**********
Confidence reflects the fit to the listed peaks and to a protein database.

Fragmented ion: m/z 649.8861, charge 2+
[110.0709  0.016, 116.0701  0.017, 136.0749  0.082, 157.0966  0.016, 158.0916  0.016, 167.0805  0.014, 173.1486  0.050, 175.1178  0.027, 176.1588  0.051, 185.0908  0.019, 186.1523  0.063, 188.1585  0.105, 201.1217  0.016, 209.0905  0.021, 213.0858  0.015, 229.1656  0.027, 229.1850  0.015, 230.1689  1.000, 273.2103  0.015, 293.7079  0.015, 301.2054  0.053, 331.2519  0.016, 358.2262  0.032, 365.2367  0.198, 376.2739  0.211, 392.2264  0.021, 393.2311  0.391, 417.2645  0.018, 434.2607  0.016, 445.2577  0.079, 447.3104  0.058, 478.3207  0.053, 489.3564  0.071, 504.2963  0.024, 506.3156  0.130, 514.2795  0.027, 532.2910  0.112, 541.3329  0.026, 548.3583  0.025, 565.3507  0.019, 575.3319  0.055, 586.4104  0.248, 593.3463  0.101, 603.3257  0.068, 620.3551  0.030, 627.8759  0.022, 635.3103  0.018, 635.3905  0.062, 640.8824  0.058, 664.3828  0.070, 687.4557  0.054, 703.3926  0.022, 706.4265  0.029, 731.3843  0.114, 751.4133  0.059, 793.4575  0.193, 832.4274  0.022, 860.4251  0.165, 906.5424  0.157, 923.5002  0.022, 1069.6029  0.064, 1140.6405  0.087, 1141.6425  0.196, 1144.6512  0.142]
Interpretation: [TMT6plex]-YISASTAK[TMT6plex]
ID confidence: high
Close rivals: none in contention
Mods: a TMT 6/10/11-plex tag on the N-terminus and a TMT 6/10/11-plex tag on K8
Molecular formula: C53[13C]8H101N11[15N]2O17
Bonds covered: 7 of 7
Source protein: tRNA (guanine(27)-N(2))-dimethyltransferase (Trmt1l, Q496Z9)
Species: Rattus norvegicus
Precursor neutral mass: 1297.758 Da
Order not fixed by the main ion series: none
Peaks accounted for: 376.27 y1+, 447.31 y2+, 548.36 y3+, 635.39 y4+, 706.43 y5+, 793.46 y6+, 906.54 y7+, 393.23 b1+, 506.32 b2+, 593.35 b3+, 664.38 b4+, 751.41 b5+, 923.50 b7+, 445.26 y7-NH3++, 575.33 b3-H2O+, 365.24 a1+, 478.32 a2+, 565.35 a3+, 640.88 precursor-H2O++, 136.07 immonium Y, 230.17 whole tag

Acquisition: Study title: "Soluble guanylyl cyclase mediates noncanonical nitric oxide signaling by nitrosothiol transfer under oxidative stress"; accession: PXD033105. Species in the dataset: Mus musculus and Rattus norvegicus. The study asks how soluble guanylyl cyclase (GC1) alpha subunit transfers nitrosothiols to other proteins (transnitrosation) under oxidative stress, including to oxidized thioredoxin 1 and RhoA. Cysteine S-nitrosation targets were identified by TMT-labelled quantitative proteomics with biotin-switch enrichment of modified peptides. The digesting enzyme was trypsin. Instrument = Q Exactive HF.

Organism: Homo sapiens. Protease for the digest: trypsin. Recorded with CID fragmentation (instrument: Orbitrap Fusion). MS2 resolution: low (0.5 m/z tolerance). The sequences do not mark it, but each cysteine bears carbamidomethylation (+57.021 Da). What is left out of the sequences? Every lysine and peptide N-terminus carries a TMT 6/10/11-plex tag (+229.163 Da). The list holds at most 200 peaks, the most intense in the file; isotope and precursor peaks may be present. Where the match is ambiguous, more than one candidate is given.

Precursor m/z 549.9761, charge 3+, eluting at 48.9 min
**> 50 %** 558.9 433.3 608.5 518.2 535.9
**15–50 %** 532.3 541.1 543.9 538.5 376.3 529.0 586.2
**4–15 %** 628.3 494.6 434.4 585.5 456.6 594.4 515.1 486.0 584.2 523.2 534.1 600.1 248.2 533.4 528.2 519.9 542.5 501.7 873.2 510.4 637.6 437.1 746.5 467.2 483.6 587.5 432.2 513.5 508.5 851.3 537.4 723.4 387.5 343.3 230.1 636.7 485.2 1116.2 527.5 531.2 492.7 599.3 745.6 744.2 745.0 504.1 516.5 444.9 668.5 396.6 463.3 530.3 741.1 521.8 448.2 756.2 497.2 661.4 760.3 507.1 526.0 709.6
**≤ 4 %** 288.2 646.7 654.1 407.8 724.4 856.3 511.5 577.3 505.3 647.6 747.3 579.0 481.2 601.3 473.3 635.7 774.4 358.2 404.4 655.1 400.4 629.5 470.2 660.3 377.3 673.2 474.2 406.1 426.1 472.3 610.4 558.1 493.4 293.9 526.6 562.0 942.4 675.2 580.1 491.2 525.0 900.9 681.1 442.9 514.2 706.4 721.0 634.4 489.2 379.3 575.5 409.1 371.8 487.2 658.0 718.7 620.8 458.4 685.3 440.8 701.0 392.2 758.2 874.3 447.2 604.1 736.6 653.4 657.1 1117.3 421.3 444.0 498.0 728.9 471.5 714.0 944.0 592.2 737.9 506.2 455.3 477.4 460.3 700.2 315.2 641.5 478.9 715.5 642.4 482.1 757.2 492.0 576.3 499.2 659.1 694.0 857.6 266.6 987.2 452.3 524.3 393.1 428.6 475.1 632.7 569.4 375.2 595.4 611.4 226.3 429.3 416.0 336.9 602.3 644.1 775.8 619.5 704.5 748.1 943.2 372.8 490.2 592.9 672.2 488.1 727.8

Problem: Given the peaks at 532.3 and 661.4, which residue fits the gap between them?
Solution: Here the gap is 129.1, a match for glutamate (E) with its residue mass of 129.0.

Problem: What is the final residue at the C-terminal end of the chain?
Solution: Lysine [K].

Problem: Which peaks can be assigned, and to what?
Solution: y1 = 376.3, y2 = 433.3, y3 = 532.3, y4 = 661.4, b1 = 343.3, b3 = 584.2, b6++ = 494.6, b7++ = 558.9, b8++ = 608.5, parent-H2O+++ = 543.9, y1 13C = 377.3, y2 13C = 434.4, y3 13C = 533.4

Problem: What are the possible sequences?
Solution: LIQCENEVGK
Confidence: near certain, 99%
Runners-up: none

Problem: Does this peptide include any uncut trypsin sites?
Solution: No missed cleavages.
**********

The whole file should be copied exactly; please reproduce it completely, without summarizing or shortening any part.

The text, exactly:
Confidence reflects the fit to the listed peaks and to a protein database.

Fragmented ion: m/z 649.8861, charge 2+
[110.0709  0.016, 116.0701  0.017, 136.0749  0.082, 157.0966  0.016, 158.0916  0.016, 167.0805  0.014, 173.1486  0.050, 175.1178  0.027, 176.1588  0.051, 185.0908  0.019, 186.1523  0.063, 188.1585  0.105, 201.1217  0.016, 209.0905  0.021, 213.0858  0.015, 229.1656  0.027, 229.1850  0.015, 230.1689  1.000, 273.2103  0.015, 293.7079  0.015, 301.2054  0.053, 331.2519  0.016, 358.2262  0.032, 365.2367  0.198, 376.2739  0.211, 392.2264  0.021, 393.2311  0.391, 417.2645  0.018, 434.2607  0.016, 445.2577  0.079, 447.3104  0.058, 478.3207  0.053, 489.3564  0.071, 504.2963  0.024, 506.3156  0.130, 514.2795  0.027, 532.2910  0.112, 541.3329  0.026, 548.3583  0.025, 565.3507  0.019, 575.3319  0.055, 586.4104  0.248, 593.3463  0.101, 603.3257  0.068, 620.3551  0.030, 627.8759  0.022, 635.3103  0.018, 635.3905  0.062, 640.8824  0.058, 664.3828  0.070, 687.4557  0.054, 703.3926  0.022, 706.4265  0.029, 731.3843  0.114, 751.4133  0.059, 793.4575  0.193, 832.4274  0.022, 860.4251  0.165, 906.5424  0.157, 923.5002  0.022, 1069.6029  0.064, 1140.6405  0.087, 1141.6425  0.196, 1144.6512  0.142]
Interpretation: [TMT6plex]-YISASTAK[TMT6plex]
ID confidence: high
Close rivals: none in contention
Mods: a TMT 6/10/11-plex tag on the N-terminus and a TMT 6/10/11-plex tag on K8
Molecular formula: C53[13C]8H101N11[15N]2O17
Bonds covered: 7 of 7
Source protein: tRNA (guanine(27)-N(2))-dimethyltransferase (Trmt1l, Q496Z9)
Species: Rattus norvegicus
Precursor neutral mass: 1297.758 Da
Order not fixed by the main ion series: none
Peaks accounted for: 376.27 y1+, 447.31 y2+, 548.36 y3+, 635.39 y4+, 706.43 y5+, 793.46 y6+, 906.54 y7+, 393.23 b1+, 506.32 b2+, 593.35 b3+, 664.38 b4+, 751.41 b5+, 923.50 b7+, 445.26 y7-NH3++, 575.33 b3-H2O+, 365.24 a1+, 478.32 a2+, 565.35 a3+, 640.88 precursor-H2O++, 136.07 immonium Y, 230.17 whole tag

Acquisition: Study title: "Soluble guanylyl cyclase mediates noncanonical nitric oxide signaling by nitrosothiol transfer under oxidative stress"; accession: PXD033105. Species in the dataset: Mus musculus and Rattus norvegicus. The study asks how soluble guanylyl cyclase (GC1) alpha subunit transfers nitrosothiols to other proteins (transnitrosation) under oxidative stress, including to oxidized thioredoxin 1 and RhoA. Cysteine S-nitrosation targets were identified by TMT-labelled quantitative proteomics with biotin-switch enrichment of modified peptides. The digesting enzyme was trypsin. Instrument = Q Exactive HF.

Organism: Homo sapiens. Protease for the digest: trypsin. Recorded with CID fragmentation (instrument: Orbitrap Fusion). MS2 resolution: low (0.5 m/z tolerance). The sequences do not mark it, but each cysteine bears carbamidomethylation (+57.021 Da). What is left out of the sequences? Every lysine and peptide N-terminus carries a TMT 6/10/11-plex tag (+229.163 Da). The list holds at most 200 peaks, the most intense in the file; isotope and precursor peaks may be present. Where the match is ambiguous, more than one candidate is given.

Precursor m/z 549.9761, charge 3+, eluting at 48.9 min
**> 50 %** 558.9 433.3 608.5 518.2 535.9
**15–50 %** 532.3 541.1 543.9 538.5 376.3 529.0 586.2
**4–15 %** 628.3 494.6 434.4 585.5 456.6 594.4 515.1 486.0 584.2 523.2 534.1 600.1 248.2 533.4 528.2 519.9 542.5 501.7 873.2 510.4 637.6 437.1 746.5 467.2 483.6 587.5 432.2 513.5 508.5 851.3 537.4 723.4 387.5 343.3 230.1 636.7 485.2 1116.2 527.5 531.2 492.7 599.3 745.6 744.2 745.0 504.1 516.5 444.9 668.5 396.6 463.3 530.3 741.1 521.8 448.2 756.2 497.2 661.4 760.3 507.1 526.0 709.6
**≤ 4 %** 288.2 646.7 654.1 407.8 724.4 856.3 511.5 577.3 505.3 647.6 747.3 579.0 481.2 601.3 473.3 635.7 774.4 358.2 404.4 655.1 400.4 629.5 470.2 660.3 377.3 673.2 474.2 406.1 426.1 472.3 610.4 558.1 493.4 293.9 526.6 562.0 942.4 675.2 580.1 491.2 525.0 900.9 681.1 442.9 514.2 706.4 721.0 634.4 489.2 379.3 575.5 409.1 371.8 487.2 658.0 718.7 620.8 458.4 685.3 440.8 701.0 392.2 758.2 874.3 447.2 604.1 736.6 653.4 657.1 1117.3 421.3 444.0 498.0 728.9 471.5 714.0 944.0 592.2 737.9 506.2 455.3 477.4 460.3 700.2 315.2 641.5 478.9 715.5 642.4 482.1 757.2 492.0 576.3 499.2 659.1 694.0 857.6 266.6 987.2 452.3 524.3 393.1 428.6 475.1 632.7 569.4 375.2 595.4 611.4 226.3 429.3 416.0 336.9 602.3 644.1 775.8 619.5 704.5 748.1 943.2 372.8 490.2 592.9 672.2 488.1 727.8

Problem: Given the peaks at 532.3 and 661.4, which residue fits the gap between them?
Solution: Here the gap is 129.1, a match for glutamate (E) with its residue mass of 129.0.

Problem: What is the final residue at the C-terminal end of the chain?
Solution: Lysine [K].

Problem: Which peaks can be assigned, and to what?
Solution: y1 = 376.3, y2 = 433.3, y3 = 532.3, y4 = 661.4, b1 = 343.3, b3 = 584.2, b6++ = 494.6, b7++ = 558.9, b8++ = 608.5, parent-H2O+++ = 543.9, y1 13C = 377.3, y2 13C = 434.4, y3 13C = 533.4

Problem: What are the possible sequences?
Solution: LIQCENEVGK
Confidence: near certain, 99%
Runners-up: none

Problem: Does this peptide include any uncut trypsin sites?
Solution: No missed cleavages.